Thinking about a Bone Conduction Hearing Device (BCHD)?
This page provides information for individuals who are considering a cochlear implant.
Please use the links below (shown in blue) to navigate to the desired section of the page.
- How does a BCHD work?
- Who is suitable for a BCHD?
- Frequently asked questions
- What happens once I have been referred?
- What devices do we offer?
- I think I might be suitable for a BCHD, what do I do now?
- Conventional hearing aids send sound down the ear canal, ear drum and middle ear to the cochlea
- BCHDs are a type of hearing aid which are positioned on the bone behind the ear.
- BCHDs send sound directly to the cochlea using vibrations sent through the skull, bypassing the middle ear.
There are three parts to this hearing system:
- Implanted titanium fixture (screw)
- Titanium abutment (like a press stud)
The fixture and abutment together are known as the implant
- Sound processor (hearing aid)
The sound processor clips on and off:
- The sound processor picks up sound and converts this into vibrations.
- These vibrations are transferred to the abutment and fixture and sent into the bones of the skull.
- The vibrations pass through the skull to the cochlea which is encased in bone.
- The cochlea detects these vibrations (similar to those from the ear drum and ossicles) and converts them into electrical impulses which are sent to the brain to be interpreted as sound.
Patients with a conductive hearing loss
- This may be caused by a problem with the ear canal, the middle ear, or both.
- A conventional hearing aid may struggle to overcome these problems and the sound may not be delivered correctly.
- However, a BCHD would bypass this and send the sound directly to the cochlea via the bone surrounding it.
Patients unable to wear a conventional hearing aid
- Reasons may include:
- Very frequent ear infections
- Severe allergies
- Absent or extremely small outer ear or ear canal
- A BCHD is not worn within the ear, therefore, leaving the ear open.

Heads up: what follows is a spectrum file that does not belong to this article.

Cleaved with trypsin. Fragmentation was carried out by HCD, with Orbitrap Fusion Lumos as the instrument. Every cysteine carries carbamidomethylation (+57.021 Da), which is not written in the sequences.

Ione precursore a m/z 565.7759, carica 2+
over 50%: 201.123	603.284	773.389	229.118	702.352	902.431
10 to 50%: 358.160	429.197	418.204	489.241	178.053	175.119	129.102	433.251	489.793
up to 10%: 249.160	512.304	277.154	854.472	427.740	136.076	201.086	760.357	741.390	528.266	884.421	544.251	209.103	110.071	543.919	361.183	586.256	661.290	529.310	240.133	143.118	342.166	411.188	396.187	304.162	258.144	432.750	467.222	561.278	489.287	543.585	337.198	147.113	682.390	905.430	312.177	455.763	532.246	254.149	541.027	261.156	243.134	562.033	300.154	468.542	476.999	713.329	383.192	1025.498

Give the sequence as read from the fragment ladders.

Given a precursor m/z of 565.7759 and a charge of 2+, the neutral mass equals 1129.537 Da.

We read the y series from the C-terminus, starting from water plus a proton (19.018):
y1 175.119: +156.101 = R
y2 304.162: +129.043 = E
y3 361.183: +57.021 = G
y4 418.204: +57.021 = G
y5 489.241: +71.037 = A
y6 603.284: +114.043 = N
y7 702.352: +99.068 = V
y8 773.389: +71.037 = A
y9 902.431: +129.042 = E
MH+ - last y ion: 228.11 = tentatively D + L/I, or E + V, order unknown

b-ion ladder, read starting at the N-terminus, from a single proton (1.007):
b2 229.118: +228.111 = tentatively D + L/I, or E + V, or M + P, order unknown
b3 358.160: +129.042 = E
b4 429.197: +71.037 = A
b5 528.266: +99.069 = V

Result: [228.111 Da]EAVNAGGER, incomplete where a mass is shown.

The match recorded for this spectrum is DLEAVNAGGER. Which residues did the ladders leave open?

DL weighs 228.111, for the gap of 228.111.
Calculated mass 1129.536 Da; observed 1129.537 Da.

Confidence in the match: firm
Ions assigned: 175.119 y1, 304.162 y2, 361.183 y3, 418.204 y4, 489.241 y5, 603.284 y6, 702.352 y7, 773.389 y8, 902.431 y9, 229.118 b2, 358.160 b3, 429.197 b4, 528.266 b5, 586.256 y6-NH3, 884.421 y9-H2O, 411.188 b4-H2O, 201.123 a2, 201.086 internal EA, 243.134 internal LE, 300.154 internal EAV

Patients with single sided deafness
- Some patients have useful hearing in only one of their ears and gain no benefit from a hearing aid in their non-hearing ear.
- As they can only hear sound through one ear they struggle in noisy environments and find it difficult to locate sounds.
- A BCHD can be implanted on the poorer hearing side.
- As a BCHD sends vibration of sound through the skull to both ears at the same time, they will be heard in the better ear.
- This allows the patient to detect sounds on the poor side and hear them on the good side.
Everyone referred for a BCHD assessment has many questions. Most people have very little knowledge about BCHDs before they come for an assessment. Here are some of the most common questions. You will be able to ask as many questions as you like during your assessment.
If I come for an assessment, am I committed to having a BCHD?
No. You can withdraw from the process at any time, including after the team have met to discuss your case.
Is there an age limit for BCHDs?
No. We will consider individuals of any age for a BCHD.
What would I hear with a BCHD?
Part of the assessment process is a trial of the BCHD device. The use of the device on the implant can be mimicked by wearing the device on a headband or softband. By placing the device against the skin the vibrations will still be sent through the skin and bone and you will get a rough idea of what the device will sound like when on the implant.
Will a BCHD help me hear in background noise?
Depending on the type of hearing loss you have, a BCHD may help you to hear better in background noise. However, the majority of users still struggle to hear in background noise to some degree.
Would I be able to use the phone with a BCHD?
You can use a phone much in the same way as you do with conventional hearing aids, by holding the receiver over the microphones on the device. There are also accessories available that allow you to stream calls from your mobile phone straight into the device.
Are there different models of BCHD available and do I get a choice?
Yes, there are different models available and you would get to express your preference as to which you prefer. The final decision regarding which model you will receive may be made by the BCHD team.
Does the implant last forever?
Once implanted, the screw will remain in the skull bone unless something happens to cause it to fall out e.g. infection or trauma. The abutment may be removed or changed if necessary.
Does it run on batteries?
Yes. The device needs batteries to work. These are similar to the batteries used for hearing aids.
Can I use a loop system with a BCHD?
A BCHD can be used with existing loop systems.
You will attend for a BCHD assessment appointment. You’re suitability will be determined by your medical history, hearing test and assessment of your listening ability. If a trial is appropriate you will be fitted with a trial device to try for approximately 3 weeks. You can then decide following this if you wish to proceed.
Speak to your local audiology service so that they can arrange an appointment to check your hearing and hearing aids and discuss with you whether a BCHD assessment is the right thing for you.